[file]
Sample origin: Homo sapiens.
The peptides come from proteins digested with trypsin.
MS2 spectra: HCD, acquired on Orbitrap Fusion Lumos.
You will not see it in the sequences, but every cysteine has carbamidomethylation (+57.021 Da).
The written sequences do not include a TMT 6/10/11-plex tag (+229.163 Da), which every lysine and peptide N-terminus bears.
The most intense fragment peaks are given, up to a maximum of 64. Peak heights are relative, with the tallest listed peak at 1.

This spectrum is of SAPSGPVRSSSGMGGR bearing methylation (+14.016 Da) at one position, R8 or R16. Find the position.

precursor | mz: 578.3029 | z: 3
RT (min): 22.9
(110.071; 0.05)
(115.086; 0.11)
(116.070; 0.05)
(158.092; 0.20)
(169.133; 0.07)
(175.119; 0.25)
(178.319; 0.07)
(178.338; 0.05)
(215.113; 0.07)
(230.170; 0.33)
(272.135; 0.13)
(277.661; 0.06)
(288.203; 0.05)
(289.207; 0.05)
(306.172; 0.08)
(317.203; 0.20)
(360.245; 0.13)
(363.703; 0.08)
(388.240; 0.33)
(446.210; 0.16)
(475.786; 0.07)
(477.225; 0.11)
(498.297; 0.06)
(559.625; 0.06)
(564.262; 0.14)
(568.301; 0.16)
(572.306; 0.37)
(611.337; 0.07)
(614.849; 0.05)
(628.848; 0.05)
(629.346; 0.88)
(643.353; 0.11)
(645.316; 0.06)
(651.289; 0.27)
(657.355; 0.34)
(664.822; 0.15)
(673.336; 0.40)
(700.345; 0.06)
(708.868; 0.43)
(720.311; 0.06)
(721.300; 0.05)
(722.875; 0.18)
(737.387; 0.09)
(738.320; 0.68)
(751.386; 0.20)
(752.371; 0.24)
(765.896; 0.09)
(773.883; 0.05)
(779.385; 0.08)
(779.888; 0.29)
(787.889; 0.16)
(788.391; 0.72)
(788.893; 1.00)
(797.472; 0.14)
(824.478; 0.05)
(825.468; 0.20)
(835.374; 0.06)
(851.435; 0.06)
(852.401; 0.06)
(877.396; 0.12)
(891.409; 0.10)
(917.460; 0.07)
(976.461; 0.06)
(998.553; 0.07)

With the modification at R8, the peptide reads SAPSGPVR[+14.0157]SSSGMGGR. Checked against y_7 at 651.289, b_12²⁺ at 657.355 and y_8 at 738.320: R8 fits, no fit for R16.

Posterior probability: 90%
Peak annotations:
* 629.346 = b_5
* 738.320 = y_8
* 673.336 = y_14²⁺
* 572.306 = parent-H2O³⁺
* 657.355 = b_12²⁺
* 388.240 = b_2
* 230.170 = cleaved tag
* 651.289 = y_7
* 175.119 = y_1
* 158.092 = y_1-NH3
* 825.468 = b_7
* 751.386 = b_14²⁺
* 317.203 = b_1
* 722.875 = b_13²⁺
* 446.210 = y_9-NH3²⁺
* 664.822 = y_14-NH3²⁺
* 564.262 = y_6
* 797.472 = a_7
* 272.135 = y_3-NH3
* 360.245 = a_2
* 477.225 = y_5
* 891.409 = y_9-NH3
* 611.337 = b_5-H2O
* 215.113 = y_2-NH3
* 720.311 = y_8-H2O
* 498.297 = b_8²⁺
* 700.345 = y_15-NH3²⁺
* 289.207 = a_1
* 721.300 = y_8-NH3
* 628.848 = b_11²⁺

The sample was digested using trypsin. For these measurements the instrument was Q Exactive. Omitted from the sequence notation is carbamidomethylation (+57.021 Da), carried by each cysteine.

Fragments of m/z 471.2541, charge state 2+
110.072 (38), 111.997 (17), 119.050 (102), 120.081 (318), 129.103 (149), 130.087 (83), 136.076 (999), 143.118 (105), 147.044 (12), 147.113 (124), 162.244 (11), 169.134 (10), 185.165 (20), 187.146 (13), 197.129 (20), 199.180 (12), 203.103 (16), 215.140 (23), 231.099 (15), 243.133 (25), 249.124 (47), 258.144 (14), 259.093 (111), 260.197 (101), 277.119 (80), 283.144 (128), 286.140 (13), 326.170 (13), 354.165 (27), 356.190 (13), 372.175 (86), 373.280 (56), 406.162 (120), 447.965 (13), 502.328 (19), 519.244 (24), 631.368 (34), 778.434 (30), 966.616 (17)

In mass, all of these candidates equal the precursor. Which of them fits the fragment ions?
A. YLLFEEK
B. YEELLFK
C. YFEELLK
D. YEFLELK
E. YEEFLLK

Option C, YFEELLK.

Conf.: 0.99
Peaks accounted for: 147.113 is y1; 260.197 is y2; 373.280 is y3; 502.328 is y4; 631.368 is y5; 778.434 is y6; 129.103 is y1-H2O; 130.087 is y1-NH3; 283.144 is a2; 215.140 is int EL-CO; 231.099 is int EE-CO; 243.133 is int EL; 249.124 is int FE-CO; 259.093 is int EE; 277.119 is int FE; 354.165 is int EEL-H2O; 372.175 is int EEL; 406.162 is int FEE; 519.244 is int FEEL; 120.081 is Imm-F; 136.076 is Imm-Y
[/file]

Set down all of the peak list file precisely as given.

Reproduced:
Sample origin: Homo sapiens.
The peptides come from proteins digested with trypsin.
MS2 spectra: HCD, acquired on Orbitrap Fusion Lumos.
You will not see it in the sequences, but every cysteine has carbamidomethylation (+57.021 Da).
The written sequences do not include a TMT 6/10/11-plex tag (+229.163 Da), which every lysine and peptide N-terminus bears.
The most intense fragment peaks are given, up to a maximum of 64. Peak heights are relative, with the tallest listed peak at 1.

This spectrum is of SAPSGPVRSSSGMGGR bearing methylation (+14.016 Da) at one position, R8 or R16. Find the position.

precursor | mz: 578.3029 | z: 3
RT (min): 22.9
(110.071; 0.05)
(115.086; 0.11)
(116.070; 0.05)
(158.092; 0.20)
(169.133; 0.07)
(175.119; 0.25)
(178.319; 0.07)
(178.338; 0.05)
(215.113; 0.07)
(230.170; 0.33)
(272.135; 0.13)
(277.661; 0.06)
(288.203; 0.05)
(289.207; 0.05)
(306.172; 0.08)
(317.203; 0.20)
(360.245; 0.13)
(363.703; 0.08)
(388.240; 0.33)
(446.210; 0.16)
(475.786; 0.07)
(477.225; 0.11)
(498.297; 0.06)
(559.625; 0.06)
(564.262; 0.14)
(568.301; 0.16)
(572.306; 0.37)
(611.337; 0.07)
(614.849; 0.05)
(628.848; 0.05)
(629.346; 0.88)
(643.353; 0.11)
(645.316; 0.06)
(651.289; 0.27)
(657.355; 0.34)
(664.822; 0.15)
(673.336; 0.40)
(700.345; 0.06)
(708.868; 0.43)
(720.311; 0.06)
(721.300; 0.05)
(722.875; 0.18)
(737.387; 0.09)
(738.320; 0.68)
(751.386; 0.20)
(752.371; 0.24)
(765.896; 0.09)
(773.883; 0.05)
(779.385; 0.08)
(779.888; 0.29)
(787.889; 0.16)
(788.391; 0.72)
(788.893; 1.00)
(797.472; 0.14)
(824.478; 0.05)
(825.468; 0.20)
(835.374; 0.06)
(851.435; 0.06)
(852.401; 0.06)
(877.396; 0.12)
(891.409; 0.10)
(917.460; 0.07)
(976.461; 0.06)
(998.553; 0.07)

With the modification at R8, the peptide reads SAPSGPVR[+14.0157]SSSGMGGR. Checked against y_7 at 651.289, b_12²⁺ at 657.355 and y_8 at 738.320: R8 fits, no fit for R16.

Posterior probability: 90%
Peak annotations:
* 629.346 = b_5
* 738.320 = y_8
* 673.336 = y_14²⁺
* 572.306 = parent-H2O³⁺
* 657.355 = b_12²⁺
* 388.240 = b_2
* 230.170 = cleaved tag
* 651.289 = y_7
* 175.119 = y_1
* 158.092 = y_1-NH3
* 825.468 = b_7
* 751.386 = b_14²⁺
* 317.203 = b_1
* 722.875 = b_13²⁺
* 446.210 = y_9-NH3²⁺
* 664.822 = y_14-NH3²⁺
* 564.262 = y_6
* 797.472 = a_7
* 272.135 = y_3-NH3
* 360.245 = a_2
* 477.225 = y_5
* 891.409 = y_9-NH3
* 611.337 = b_5-H2O
* 215.113 = y_2-NH3
* 720.311 = y_8-H2O
* 498.297 = b_8²⁺
* 700.345 = y_15-NH3²⁺
* 289.207 = a_1
* 721.300 = y_8-NH3
* 628.848 = b_11²⁺

The sample was digested using trypsin. For these measurements the instrument was Q Exactive. Omitted from the sequence notation is carbamidomethylation (+57.021 Da), carried by each cysteine.

Fragments of m/z 471.2541, charge state 2+
110.072 (38), 111.997 (17), 119.050 (102), 120.081 (318), 129.103 (149), 130.087 (83), 136.076 (999), 143.118 (105), 147.044 (12), 147.113 (124), 162.244 (11), 169.134 (10), 185.165 (20), 187.146 (13), 197.129 (20), 199.180 (12), 203.103 (16), 215.140 (23), 231.099 (15), 243.133 (25), 249.124 (47), 258.144 (14), 259.093 (111), 260.197 (101), 277.119 (80), 283.144 (128), 286.140 (13), 326.170 (13), 354.165 (27), 356.190 (13), 372.175 (86), 373.280 (56), 406.162 (120), 447.965 (13), 502.328 (19), 519.244 (24), 631.368 (34), 778.434 (30), 966.616 (17)

In mass, all of these candidates equal the precursor. Which of them fits the fragment ions?
A. YLLFEEK
B. YEELLFK
C. YFEELLK
D. YEFLELK
E. YEEFLLK

Option C, YFEELLK.

Conf.: 0.99
Peaks accounted for: 147.113 is y1; 260.197 is y2; 373.280 is y3; 502.328 is y4; 631.368 is y5; 778.434 is y6; 129.103 is y1-H2O; 130.087 is y1-NH3; 283.144 is a2; 215.140 is int EL-CO; 231.099 is int EE-CO; 243.133 is int EL; 249.124 is int FE-CO; 259.093 is int EE; 277.119 is int FE; 354.165 is int EEL-H2O; 372.175 is int EEL; 406.162 is int FEE; 519.244 is int FEEL; 120.081 is Imm-F; 136.076 is Imm-Y